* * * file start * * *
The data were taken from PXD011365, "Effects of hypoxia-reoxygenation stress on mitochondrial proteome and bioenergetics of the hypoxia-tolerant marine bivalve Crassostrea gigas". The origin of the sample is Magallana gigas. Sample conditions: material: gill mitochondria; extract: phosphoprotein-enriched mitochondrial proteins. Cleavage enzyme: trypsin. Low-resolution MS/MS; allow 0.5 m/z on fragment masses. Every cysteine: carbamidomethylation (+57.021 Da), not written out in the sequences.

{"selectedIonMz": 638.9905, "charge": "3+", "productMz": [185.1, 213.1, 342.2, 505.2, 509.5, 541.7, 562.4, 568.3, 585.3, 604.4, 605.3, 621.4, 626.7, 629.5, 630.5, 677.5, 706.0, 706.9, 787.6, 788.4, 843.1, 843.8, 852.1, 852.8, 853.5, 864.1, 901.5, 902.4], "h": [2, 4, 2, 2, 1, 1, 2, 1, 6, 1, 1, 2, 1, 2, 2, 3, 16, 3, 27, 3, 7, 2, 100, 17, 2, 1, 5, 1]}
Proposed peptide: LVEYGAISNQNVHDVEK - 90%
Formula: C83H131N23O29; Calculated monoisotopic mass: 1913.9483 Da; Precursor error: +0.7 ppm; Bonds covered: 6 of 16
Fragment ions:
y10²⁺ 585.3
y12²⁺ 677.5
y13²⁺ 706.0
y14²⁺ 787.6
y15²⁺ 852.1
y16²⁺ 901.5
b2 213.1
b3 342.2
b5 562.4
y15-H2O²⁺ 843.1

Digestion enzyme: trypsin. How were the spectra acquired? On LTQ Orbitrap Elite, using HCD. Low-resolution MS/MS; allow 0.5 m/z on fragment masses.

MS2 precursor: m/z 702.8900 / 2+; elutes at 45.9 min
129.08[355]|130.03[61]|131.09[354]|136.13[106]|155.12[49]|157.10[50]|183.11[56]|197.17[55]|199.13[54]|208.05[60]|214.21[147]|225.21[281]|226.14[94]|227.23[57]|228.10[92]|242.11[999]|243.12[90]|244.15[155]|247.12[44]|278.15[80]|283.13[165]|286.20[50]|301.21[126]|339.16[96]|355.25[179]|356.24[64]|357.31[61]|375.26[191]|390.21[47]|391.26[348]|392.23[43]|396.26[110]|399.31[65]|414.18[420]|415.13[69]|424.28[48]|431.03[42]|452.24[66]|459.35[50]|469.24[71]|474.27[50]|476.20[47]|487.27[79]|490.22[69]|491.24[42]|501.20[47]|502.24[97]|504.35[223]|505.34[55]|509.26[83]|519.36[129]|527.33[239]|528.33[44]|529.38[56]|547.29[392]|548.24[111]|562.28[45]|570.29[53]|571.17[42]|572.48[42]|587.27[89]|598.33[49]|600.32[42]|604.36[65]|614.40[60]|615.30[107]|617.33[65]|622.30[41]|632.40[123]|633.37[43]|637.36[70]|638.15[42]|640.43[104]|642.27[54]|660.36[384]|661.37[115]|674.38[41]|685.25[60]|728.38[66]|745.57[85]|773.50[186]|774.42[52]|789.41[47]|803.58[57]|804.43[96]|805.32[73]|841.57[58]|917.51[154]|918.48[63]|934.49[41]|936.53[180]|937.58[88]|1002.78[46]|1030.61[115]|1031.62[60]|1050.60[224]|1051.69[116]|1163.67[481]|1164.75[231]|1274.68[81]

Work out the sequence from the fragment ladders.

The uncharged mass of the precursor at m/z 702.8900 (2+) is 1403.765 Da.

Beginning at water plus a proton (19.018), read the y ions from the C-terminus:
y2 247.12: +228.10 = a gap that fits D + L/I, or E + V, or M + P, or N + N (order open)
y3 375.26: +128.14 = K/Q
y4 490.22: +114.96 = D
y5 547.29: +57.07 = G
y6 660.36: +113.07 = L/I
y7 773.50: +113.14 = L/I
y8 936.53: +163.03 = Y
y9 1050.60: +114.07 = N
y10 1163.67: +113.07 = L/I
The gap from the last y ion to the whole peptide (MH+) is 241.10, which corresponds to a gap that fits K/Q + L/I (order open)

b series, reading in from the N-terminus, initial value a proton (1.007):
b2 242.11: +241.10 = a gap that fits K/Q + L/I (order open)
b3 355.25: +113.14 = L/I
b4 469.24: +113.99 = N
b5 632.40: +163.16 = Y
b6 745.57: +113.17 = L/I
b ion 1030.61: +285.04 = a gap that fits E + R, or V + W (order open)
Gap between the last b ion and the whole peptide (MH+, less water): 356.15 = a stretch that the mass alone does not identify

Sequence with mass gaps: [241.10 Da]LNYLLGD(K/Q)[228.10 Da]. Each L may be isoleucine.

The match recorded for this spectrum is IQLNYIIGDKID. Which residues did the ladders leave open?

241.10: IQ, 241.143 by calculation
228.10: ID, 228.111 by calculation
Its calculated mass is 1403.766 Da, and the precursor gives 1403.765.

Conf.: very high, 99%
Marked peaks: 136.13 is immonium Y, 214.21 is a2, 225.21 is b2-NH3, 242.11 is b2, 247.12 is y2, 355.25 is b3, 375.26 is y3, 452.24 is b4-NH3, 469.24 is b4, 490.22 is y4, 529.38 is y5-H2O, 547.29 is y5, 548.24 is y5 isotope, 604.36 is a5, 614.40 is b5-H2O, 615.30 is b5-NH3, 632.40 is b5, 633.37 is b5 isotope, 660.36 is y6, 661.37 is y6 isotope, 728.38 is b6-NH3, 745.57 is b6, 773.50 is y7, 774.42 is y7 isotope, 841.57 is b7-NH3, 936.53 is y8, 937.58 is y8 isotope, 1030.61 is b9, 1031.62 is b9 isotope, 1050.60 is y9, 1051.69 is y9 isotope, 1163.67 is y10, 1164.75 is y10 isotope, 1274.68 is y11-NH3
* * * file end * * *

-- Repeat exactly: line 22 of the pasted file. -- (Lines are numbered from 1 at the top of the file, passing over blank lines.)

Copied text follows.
y2 247.12: +228.10 = a gap that fits D + L/I, or E + V, or M + P, or N + N (order open)